Beausoleil or Bluepoint... or Phlegm?
Raw oysters on the half-shell. Just the words invoke strong responses. For some, these trigger dreamy-eyed memories of Beausoleil or Bluepoint delicacies garnished with favorite toppings. Others wrinkle their lips at the idea of eating a chilled, living, or recently dead filter feeder with the consistency of sturdy phlegm. Neutral feelings on eating raw oysters appear rare.
About fifteen years ago, I experienced a couple of the most challenging years of my life. One weekend, my father spent the day with me at one of our favorite places, the Getty Villa museum. Its architecture is a nearly exact recreation of Julius Caesar’s father-in-law’s home and perches on a cliff overlooking the ocean. This museum boasts the most extensive Greek, Roman, and Etruscan antiquities west of the Mississippi River.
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How Do You Respond to Oysters?
My father and I leisurely strolled from room to room and chatted on the artwork and sculptures. In almost two years, I felt genuinely happy for the first time. Then my father decided to ruin this all by taking me out for oysters. You see, I was in the latter group of oyster eaters. With him so excited, though, how could I say no? We headed to Gladstones, a few minutes’ drive from the museum, and ordered a large, oyster sampling tray.
Since that day, my career trajectory shifted, my relationship with my father deepened, my financial situation healed, my health improved, and now, I adore oysters. Today, I find it hard to pass up any opportunity for oysters and am always reminded of my dad. Any meal with raw oysters gets “extra points” in my book.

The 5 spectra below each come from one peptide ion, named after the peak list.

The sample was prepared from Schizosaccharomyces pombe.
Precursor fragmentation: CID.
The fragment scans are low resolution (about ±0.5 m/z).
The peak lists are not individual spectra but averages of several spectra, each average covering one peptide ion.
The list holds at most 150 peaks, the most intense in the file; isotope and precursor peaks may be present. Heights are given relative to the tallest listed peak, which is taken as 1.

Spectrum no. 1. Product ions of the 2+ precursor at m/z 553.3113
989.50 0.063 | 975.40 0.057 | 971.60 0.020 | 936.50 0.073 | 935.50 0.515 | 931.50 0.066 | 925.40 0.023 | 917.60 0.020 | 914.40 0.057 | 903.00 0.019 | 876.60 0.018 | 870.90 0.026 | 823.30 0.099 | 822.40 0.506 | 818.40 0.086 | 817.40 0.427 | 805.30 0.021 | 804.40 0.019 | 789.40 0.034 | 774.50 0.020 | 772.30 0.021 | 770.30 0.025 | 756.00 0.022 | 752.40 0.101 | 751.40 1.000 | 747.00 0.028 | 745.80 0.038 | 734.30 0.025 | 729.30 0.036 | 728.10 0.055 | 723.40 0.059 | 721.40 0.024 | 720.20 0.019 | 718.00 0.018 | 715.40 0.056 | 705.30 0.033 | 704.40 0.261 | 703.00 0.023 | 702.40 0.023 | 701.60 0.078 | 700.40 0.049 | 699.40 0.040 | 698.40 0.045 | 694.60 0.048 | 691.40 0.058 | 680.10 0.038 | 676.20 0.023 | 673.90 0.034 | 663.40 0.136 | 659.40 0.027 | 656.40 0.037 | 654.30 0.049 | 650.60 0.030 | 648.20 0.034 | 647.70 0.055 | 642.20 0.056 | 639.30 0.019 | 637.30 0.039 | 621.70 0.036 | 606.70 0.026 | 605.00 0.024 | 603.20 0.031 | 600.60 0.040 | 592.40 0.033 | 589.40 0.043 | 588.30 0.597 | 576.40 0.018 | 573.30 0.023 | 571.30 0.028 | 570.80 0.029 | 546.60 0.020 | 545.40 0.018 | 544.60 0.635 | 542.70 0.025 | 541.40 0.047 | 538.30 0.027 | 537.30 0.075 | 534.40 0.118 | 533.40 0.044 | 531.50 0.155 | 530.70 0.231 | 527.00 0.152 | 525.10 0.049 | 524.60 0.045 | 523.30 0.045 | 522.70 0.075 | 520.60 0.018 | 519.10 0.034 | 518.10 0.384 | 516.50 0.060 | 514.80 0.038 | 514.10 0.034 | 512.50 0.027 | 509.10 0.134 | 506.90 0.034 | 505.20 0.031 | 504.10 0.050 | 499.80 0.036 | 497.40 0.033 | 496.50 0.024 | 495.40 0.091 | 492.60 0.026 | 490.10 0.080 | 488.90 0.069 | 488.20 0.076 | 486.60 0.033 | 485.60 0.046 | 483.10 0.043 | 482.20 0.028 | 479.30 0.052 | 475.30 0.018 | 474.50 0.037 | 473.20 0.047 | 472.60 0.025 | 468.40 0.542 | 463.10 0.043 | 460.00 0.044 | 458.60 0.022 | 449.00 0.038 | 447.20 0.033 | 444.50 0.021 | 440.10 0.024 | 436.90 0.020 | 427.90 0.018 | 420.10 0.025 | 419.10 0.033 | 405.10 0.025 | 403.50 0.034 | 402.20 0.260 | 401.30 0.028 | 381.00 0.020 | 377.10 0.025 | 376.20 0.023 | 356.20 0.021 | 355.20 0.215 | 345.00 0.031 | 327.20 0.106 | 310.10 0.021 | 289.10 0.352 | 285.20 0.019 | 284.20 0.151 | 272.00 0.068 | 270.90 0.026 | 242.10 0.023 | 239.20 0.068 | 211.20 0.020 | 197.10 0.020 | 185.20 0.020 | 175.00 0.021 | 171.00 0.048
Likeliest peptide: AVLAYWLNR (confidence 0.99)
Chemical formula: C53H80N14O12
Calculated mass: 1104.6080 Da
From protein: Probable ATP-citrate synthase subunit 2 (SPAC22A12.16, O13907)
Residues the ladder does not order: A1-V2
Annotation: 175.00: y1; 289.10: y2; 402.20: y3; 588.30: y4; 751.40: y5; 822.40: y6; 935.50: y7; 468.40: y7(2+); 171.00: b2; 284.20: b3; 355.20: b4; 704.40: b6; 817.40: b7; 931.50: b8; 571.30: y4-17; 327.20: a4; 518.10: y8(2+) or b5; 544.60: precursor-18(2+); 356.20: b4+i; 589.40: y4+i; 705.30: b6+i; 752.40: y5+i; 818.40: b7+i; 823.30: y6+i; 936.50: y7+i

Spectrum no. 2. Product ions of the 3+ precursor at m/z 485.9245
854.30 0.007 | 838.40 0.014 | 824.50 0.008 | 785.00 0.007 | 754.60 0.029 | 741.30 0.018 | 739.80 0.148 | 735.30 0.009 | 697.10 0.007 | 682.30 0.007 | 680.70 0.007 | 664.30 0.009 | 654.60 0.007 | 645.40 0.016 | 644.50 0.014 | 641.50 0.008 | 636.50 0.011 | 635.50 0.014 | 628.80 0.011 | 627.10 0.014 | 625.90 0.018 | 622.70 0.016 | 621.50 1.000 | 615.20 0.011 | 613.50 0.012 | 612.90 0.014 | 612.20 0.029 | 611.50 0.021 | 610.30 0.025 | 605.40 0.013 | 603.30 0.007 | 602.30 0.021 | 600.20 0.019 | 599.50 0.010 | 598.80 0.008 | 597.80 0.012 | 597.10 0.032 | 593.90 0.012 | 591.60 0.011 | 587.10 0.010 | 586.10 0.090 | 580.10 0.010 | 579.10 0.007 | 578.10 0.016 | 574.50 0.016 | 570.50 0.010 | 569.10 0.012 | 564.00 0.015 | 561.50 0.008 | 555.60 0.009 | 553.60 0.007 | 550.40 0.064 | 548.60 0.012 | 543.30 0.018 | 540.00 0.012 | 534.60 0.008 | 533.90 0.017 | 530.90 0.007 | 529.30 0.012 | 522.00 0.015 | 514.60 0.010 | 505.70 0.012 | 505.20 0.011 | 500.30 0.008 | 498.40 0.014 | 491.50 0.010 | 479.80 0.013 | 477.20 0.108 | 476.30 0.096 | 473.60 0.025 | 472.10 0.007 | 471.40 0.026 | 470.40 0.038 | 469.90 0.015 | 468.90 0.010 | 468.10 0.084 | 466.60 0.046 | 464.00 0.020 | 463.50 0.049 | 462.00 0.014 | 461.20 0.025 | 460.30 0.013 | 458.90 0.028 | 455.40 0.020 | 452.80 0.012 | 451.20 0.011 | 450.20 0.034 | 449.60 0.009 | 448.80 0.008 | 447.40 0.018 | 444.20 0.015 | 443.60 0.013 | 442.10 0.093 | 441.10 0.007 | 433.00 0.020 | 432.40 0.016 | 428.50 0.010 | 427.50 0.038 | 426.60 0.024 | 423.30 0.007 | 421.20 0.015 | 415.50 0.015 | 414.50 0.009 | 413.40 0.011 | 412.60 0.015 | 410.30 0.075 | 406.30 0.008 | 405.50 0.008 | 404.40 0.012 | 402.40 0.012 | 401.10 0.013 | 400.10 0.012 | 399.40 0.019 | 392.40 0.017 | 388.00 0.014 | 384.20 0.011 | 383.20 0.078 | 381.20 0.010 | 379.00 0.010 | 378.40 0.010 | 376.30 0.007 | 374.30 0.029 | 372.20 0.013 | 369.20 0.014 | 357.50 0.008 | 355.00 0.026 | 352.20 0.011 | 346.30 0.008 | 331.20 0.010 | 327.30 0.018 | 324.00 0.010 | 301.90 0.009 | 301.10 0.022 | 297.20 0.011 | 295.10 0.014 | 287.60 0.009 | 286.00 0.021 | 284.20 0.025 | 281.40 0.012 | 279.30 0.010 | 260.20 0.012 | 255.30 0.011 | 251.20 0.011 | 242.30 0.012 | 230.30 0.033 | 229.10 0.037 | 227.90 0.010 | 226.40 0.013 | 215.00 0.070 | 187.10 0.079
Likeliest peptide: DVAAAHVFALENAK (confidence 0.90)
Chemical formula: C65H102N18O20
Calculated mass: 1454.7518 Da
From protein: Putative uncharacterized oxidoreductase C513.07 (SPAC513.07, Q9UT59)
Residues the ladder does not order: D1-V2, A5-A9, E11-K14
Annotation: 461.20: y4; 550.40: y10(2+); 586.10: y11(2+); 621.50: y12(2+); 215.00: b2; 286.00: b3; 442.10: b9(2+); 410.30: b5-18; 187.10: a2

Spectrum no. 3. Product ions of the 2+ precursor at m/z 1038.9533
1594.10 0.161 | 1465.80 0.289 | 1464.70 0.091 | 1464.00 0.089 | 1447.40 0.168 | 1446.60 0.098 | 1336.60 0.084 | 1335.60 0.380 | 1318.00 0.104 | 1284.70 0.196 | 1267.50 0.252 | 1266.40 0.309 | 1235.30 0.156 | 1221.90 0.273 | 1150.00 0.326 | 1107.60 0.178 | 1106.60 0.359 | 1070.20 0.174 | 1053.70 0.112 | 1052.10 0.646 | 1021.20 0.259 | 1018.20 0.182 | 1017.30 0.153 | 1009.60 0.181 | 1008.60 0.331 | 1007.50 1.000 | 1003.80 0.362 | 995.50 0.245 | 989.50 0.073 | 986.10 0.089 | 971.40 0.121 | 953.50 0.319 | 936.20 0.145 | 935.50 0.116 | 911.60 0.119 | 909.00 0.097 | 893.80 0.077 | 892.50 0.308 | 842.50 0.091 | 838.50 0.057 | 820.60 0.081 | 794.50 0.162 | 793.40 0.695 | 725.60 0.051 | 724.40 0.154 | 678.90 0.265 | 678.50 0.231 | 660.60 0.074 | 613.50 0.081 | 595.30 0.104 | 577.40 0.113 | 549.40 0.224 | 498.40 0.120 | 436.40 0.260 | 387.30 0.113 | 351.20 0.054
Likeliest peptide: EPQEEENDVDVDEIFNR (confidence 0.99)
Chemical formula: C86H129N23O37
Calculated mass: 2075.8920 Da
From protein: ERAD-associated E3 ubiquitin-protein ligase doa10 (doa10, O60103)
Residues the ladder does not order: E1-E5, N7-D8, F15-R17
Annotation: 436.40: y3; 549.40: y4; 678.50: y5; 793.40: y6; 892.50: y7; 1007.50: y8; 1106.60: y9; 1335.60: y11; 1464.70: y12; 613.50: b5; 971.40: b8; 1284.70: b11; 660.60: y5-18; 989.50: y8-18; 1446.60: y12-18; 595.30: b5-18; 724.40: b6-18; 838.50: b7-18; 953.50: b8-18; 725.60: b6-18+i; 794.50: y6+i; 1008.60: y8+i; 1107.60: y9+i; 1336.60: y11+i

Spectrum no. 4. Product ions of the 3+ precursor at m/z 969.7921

We Judge Chefs on Their Ingredients, Researchers on Their Tests
As a result, I hold bias. Often, we consider bias in this context: love, hatred, dismissal. Wary of bias in studies, people will sometimes look at “disclosed conflicts of interest,” review who funded the study, and search for overly large p-values. For bias, these fields bear less fruit than you might think.
Bias arises with any systematic error that alters a value estimate through either design or analysis. Bias can work against the researcher and force acceptance of a null hypothesis just as much as it can overestimate a specific outcome. Despite a long list of specific types of bias, we broadly classify them into three buckets.
Chefs remain judged on the ingredients they use, and researchers, the tests. Information or measurement bias stands as our first type. Imagine comparing two populations who were screened with a test for a particular disease. The sensitivity for disease test kit A is 95%, while test kit B barely reaches 90%. To compare or integrate these results holds inherent flaws or bias.
Subpopulations Impart Bias
What if your study only used Test kit A, though? If you evaluate every individual with the same test sensitivity, can bias still result? Yes. Remember that bias occurs any time a systematic error skews our values away from the truth. Test kit A systematically misses five sick patients out of one hundred sick individuals tested. Ultimately, this bias may not generate enough impact to alter our perceptions, but bias nevertheless exists.